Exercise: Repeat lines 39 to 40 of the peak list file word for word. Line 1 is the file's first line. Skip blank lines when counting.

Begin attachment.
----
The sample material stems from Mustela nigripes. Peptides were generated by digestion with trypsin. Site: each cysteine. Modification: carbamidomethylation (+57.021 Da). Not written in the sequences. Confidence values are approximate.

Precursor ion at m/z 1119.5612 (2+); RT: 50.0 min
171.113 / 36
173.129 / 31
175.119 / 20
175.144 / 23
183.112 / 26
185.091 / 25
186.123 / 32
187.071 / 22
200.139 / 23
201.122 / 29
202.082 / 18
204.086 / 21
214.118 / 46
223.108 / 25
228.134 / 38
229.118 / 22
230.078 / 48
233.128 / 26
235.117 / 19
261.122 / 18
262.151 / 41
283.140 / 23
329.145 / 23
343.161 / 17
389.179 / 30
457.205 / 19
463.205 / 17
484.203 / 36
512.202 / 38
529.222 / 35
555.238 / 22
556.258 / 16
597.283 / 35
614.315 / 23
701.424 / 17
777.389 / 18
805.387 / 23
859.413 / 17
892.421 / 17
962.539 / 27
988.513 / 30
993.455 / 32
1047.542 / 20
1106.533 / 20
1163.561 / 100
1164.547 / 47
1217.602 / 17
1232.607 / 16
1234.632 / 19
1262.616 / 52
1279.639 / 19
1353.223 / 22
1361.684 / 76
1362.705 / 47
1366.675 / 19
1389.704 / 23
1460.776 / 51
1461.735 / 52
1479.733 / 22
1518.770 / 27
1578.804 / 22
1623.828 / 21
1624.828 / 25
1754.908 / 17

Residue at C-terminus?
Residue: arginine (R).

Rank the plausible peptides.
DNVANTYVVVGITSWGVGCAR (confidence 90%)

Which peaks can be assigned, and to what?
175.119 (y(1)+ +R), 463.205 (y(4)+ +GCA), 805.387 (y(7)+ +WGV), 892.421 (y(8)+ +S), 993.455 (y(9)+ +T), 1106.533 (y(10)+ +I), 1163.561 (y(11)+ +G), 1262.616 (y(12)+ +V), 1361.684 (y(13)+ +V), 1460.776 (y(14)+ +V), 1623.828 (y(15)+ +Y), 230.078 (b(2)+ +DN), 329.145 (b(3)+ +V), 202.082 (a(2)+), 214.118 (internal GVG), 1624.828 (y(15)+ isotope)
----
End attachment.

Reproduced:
805.387 / 23
859.413 / 17